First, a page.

Frequently Asked Questions About Appliance Standards

How do standards benefit consumers and businesses?

Standards provide tangible benefits to consumers, businesses, and the nation as a whole. By 2030,  accounting for products sold between 1987 and 2035 and for estimated product price increases, total net present value savings from national standards is $2.4 trillion for US consumers and businesses.

In addition to these crucial economic benefits, standards also help greatly reduce climate-warming emissions and other pollutants that harm human health. At a time when climate action is more imperative than ever before, appliance standards are a key piece of the puzzle within the overall suite of important energy efficiency measures we must take to reach our climate goals in the U.S.

What if there were no appliance standards?

  • Some appliances would use 2-3 times more energy than they do today
  • You’d be paying about $500 more a year to power the appliances and lights in your home
  • There would be added strain on the power grid, both in the heat of summer and cold of winter
  • There would be significantly more greenhouse gases and other pollution in the air; some individual standards cut millions of metric tons of carbon dioxide emissions over 30 years of sales and all updated standards cumulatively reduce GHG emissions by more than a billion metric tons

Absent standards, some innovation and efficiency gains would have occurred on their own but the pace of those gains would have been slower, and the improvement would have been available in fewer products sold. Appliance standards served as a catalyst for many of the energy efficiency gains we’ve seen over the last 40 years and spread those gains to the products that are in every U.S. household.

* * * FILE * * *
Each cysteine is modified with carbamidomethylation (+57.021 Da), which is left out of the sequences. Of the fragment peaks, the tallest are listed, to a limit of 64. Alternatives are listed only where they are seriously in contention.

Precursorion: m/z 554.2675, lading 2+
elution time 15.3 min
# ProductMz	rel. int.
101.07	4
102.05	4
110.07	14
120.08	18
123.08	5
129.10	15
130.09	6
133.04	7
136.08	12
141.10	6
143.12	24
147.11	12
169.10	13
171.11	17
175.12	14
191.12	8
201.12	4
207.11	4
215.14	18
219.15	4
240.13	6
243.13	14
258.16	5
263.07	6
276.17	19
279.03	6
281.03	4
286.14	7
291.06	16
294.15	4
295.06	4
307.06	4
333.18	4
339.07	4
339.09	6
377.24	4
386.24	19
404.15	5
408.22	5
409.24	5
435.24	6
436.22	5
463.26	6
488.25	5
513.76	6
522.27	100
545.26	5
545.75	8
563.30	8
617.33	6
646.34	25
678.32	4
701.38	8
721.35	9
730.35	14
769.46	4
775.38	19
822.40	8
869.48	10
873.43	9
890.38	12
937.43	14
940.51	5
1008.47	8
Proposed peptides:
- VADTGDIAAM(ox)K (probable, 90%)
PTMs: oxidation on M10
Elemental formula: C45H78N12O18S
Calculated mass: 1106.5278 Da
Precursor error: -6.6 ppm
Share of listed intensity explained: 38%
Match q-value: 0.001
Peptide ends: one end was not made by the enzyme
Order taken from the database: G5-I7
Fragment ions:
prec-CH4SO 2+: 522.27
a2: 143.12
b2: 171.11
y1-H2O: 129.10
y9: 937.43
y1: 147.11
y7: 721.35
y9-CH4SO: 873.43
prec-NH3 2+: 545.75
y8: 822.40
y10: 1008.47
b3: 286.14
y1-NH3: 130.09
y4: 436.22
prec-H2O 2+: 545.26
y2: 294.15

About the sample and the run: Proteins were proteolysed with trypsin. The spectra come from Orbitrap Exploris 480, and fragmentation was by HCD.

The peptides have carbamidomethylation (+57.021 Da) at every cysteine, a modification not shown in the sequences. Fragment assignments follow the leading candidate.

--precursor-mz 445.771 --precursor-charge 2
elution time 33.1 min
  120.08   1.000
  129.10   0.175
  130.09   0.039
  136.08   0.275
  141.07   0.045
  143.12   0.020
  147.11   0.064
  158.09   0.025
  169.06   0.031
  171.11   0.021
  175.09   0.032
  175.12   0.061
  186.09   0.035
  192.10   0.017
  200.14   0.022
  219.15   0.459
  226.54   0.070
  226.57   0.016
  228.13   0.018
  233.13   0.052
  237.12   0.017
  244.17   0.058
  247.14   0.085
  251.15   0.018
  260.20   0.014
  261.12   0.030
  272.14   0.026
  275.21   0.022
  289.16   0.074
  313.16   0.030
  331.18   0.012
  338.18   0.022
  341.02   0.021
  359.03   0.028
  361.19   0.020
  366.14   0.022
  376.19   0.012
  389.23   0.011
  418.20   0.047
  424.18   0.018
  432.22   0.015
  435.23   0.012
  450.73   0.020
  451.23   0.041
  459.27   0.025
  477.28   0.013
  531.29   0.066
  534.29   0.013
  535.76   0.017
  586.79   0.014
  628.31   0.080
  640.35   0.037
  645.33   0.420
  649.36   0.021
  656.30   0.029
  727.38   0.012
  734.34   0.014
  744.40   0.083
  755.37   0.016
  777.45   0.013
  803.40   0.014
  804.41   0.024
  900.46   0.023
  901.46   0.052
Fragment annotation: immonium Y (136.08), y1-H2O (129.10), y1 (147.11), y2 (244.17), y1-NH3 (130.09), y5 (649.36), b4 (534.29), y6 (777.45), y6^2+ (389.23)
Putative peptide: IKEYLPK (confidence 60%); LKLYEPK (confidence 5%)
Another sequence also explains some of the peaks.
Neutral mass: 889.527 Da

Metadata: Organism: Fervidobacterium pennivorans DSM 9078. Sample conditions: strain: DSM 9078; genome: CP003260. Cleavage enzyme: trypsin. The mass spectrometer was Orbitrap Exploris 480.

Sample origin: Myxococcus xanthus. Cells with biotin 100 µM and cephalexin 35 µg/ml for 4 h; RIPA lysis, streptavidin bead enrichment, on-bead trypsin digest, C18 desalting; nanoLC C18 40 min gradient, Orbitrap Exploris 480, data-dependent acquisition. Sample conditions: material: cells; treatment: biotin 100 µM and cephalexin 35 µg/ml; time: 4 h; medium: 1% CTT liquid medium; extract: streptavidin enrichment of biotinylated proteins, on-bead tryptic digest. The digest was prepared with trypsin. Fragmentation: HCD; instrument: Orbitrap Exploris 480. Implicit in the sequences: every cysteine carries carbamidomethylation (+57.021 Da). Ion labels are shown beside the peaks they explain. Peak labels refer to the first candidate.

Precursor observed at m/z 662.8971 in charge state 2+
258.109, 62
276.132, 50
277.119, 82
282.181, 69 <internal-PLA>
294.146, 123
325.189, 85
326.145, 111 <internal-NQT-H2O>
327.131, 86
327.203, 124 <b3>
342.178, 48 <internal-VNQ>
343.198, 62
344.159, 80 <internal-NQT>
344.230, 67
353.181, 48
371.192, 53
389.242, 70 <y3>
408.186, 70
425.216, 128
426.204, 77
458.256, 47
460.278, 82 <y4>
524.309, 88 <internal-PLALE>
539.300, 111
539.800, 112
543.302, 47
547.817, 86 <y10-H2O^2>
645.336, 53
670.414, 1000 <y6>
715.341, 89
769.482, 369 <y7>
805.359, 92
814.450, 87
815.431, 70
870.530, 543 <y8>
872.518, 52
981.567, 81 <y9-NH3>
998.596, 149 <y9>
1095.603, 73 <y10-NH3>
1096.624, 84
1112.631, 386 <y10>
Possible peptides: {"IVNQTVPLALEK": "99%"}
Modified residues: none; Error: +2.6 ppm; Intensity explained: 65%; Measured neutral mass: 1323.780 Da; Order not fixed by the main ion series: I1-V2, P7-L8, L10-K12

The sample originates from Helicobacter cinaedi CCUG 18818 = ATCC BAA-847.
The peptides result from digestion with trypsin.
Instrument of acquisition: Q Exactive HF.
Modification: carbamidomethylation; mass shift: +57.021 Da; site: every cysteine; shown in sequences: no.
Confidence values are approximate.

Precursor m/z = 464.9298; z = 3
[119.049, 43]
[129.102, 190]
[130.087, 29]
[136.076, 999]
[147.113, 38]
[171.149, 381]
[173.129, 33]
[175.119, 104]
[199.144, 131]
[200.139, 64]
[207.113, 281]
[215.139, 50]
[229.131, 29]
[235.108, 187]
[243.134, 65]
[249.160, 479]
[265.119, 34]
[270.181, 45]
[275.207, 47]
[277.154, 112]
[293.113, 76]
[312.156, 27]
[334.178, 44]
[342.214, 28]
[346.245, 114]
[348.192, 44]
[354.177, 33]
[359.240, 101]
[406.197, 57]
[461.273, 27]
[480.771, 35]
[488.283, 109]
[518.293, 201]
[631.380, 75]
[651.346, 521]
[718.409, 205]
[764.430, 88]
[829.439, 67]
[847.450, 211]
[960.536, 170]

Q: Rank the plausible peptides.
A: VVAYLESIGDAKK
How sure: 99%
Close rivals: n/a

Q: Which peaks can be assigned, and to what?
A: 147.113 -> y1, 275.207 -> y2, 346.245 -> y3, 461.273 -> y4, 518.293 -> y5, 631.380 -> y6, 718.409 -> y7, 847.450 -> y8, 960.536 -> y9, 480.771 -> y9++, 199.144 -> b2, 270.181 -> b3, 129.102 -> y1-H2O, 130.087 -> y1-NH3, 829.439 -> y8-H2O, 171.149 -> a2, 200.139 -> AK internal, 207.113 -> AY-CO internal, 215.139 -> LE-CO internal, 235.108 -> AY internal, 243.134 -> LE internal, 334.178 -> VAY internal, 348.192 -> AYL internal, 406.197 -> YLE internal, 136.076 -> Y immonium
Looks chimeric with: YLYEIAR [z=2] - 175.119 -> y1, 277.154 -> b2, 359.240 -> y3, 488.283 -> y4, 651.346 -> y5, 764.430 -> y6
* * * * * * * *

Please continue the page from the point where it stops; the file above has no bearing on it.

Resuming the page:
So, why haven’t I heard of appliance standards before?

Unlike the blue ENERGY STAR® label or the yellow EnergyGuide tag (which shows a product’s energy use compared to similar products), efficiency standards are usually invisible to consumers. Once a standard goes into effect, all products manufactured or imported for sale in the United States must meet the efficiency requirements. Over the last 40 years, Congress has passed several appliance standards laws, directly setting standards for some products and requiring the Department of Energy (DOE) to set and update standards for others. DOE and Congress together have set minimum efficiency standards for more than 60 residential, commercial, and lighting products.

What’s the difference between appliance standards and ENERGY STAR?

ENERGY STAR is a voluntary labeling program designed to identify and promote energy- and water-efficient products. It is jointly run by the US Environmental Protection Agency (EPA) and the US Department of Energy (DOE). The appliance standards program, housed in DOE, sets mandatory minimum energy efficiency standards on products manufactured and imported for sale into the US. The two programs complement one another: ENERGY STAR paves the way for standards by demonstrating that high efficiency products are indeed feasible to manufacture and sell. The market information feeds into standards decisions, often resulting in a standard being set at or near the ENERGY STAR levels. Both ENERGY STAR and standards are periodically updated, moving efficiency levels up in a step-like progression.

How are standards enforced on the federal level?

Though Congress originally granted DOE the authority to enforce standards in 1975, efficiency standards were not actively enforced for many years. Since 2011, DOE has required manufacturers to submit compliance statements and certification reports to the department. DOE issues notices of non-compliance and/or penalties for improper certification or noncompliance with an applicable standard. 

For more information, go to the DOE Standards Certification and Enforcement page or the Office of the General Counsel website.